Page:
Group feedback is an especially powerful form of peer feedback. When several peers feedback a single text at the same time, the author gets more comments and the feedbackers learn from each other. But such group rounds can easily turn into chaos and time waste. To avoid this, follow these 8 simple rules for effective group feedback.
In my previous post you learned that peer feedback is a great method to improve your text as well as your writing skills. Here I want to show you that group feedback is even better 😉
Indeed, the researchers Cho and MacArthur note in their paper:
[S]tudents receiving feedback from multiple peers improve their writing quality more than students receiving feedback from a single expert.
The study found that peer feedbackers tend to provide more non-directive feedback than experts, which leads to more “complex repair revisions” and those improve the quality of writing.
Now, the advantage of multiple peer-feedbackers to the text author might be obvious: more eyes find more flaws, and the subjectivity of a single feedbacker is more balanced and put in a perspective within a group.
On the other hand, the feedbackers benefit from hearing the feedback of the others: things they have missed and things they see differently provide a great opportunity to learn .
But group rounds tend to turn into a nightmare if they are not well-structured : the session gets stretched out by unnecessary discussion or, even worse, it can turn into a nasty argument.
Group feedback rules
To avoid these problems and enjoy a productive peer feedback round, follow these eight simple rules:
- Short text and focus. The author should pick max 1–2 pages and decide on a focus for the feedback before the session.
- Set a time limit for the session and its parts. If you have 30min time and max 1 page of text, I suggest to spend 15min reading and writing down notes and 15min giving feedback to the author. If you have 60min time, you might want to spend 20–30min on reading and 30–40min on feedbacking.
- Assign a moderator who will keep track of time and following the rules. This is especially important in the first few sessions before everyone gets used to the procedure.
- Start the session with the author communicating the feedback focus .
- While the feedbackers read and write down notes, the author can revise their own text as well.
- Divide the actual feedbacking in two parts (roughly equal in time): in the first part the feedbackers one after another tell the author their most important feedback. The author takes notes but is not allowed to answer back ! This point is crucial in preventing those nightmares described above. It is a natural reaction when hearing feedback to try to explain and justify your original choices. But this is not useful to anyone — it only costs you time and the patience of feedbackers.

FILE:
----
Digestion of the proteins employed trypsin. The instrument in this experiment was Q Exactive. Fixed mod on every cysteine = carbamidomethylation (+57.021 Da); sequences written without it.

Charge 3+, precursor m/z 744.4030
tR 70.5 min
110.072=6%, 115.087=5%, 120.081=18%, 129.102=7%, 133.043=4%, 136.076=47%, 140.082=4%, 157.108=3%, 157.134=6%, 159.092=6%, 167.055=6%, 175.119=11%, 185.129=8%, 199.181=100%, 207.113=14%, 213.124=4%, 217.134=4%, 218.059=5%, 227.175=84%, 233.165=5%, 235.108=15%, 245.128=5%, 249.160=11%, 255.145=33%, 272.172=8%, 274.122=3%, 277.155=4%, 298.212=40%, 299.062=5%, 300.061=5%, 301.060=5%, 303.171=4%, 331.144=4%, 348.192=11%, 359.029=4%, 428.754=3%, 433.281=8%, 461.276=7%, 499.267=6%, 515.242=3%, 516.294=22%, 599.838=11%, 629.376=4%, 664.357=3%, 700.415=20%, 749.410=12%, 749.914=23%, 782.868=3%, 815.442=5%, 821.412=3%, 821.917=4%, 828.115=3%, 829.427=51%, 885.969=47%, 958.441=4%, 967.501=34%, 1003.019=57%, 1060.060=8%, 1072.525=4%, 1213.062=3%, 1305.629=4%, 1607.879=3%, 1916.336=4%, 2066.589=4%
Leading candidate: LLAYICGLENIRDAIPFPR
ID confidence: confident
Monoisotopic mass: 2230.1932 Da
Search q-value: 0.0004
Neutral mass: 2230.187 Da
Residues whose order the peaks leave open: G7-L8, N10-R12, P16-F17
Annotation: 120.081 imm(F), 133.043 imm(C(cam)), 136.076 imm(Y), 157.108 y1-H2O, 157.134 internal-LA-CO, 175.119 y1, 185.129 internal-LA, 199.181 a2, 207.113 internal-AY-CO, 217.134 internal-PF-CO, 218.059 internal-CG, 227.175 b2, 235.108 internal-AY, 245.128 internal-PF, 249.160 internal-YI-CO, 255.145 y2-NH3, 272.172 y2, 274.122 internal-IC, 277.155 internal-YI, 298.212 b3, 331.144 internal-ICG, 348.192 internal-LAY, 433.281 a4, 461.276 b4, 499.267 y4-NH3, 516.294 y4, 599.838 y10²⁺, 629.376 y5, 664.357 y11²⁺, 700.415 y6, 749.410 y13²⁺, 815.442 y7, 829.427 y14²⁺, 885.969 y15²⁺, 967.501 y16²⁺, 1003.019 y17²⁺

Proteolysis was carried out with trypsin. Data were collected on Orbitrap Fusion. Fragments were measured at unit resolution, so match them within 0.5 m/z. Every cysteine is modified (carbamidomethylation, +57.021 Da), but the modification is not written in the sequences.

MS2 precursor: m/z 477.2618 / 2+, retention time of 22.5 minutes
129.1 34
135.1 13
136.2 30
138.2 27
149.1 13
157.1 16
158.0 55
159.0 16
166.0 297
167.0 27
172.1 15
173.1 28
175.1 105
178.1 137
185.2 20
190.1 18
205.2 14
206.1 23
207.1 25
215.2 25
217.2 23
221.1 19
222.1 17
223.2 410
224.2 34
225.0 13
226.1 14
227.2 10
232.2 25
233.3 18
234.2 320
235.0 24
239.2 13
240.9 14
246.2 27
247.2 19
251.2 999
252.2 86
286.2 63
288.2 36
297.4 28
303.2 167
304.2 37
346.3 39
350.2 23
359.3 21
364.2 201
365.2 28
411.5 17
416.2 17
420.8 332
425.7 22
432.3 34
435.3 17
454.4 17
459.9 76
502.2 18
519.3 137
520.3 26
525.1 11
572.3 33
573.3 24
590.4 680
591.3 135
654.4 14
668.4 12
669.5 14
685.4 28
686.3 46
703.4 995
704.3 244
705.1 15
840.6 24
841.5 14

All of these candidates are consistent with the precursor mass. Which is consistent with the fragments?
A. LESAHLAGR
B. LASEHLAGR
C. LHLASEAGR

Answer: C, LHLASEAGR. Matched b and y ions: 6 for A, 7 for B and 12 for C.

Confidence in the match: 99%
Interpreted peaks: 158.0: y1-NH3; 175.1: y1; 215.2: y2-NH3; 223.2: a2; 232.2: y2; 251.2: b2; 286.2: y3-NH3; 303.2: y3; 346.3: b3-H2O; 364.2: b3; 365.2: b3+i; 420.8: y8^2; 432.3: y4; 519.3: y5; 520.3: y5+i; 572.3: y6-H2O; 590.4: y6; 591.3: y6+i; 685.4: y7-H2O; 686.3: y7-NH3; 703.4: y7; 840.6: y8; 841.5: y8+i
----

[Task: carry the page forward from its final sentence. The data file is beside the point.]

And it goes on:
- The second part of feedbacking is a discussion led by the author. The purpose is to discuss those parts of the feedback that are not clear to the author, where the author wishes more guidance — or where the individual feedbackers gave contradictory feedback.
- At the end of the session, the feedbackers give or send their feedback notes to the author .
I have developed this feedback method with the group of Dr. Viola Priesemann . When Dr. Priesemann invited me to work with her group, almost all of the group members were writing on something: either an article manuscript or a thesis. Or both 🙂
And they were struggling : their research in computational neuroscience is abstract and complex. It’s not easy to put those math equations into words.
But since they started with regular (weekly!) feedback sessions, the quality as well as quantity of their writing improved a lot .
And their efforts are bringing visible results: a publication on COVID-19 in the prestigious journal Science, submitted in the beginning of April 2020 — only few weeks since the pandemics started! That was a fast study with a fast write-up!
Would you like to hear more about how this group uses peer feedback to help each other write better texts faster? Then check out the interview with Lucas and Paul.
And if you are interested in peer or group feedback but lack the peer partners: join our Facebook group dedicated just to academic peer feedback.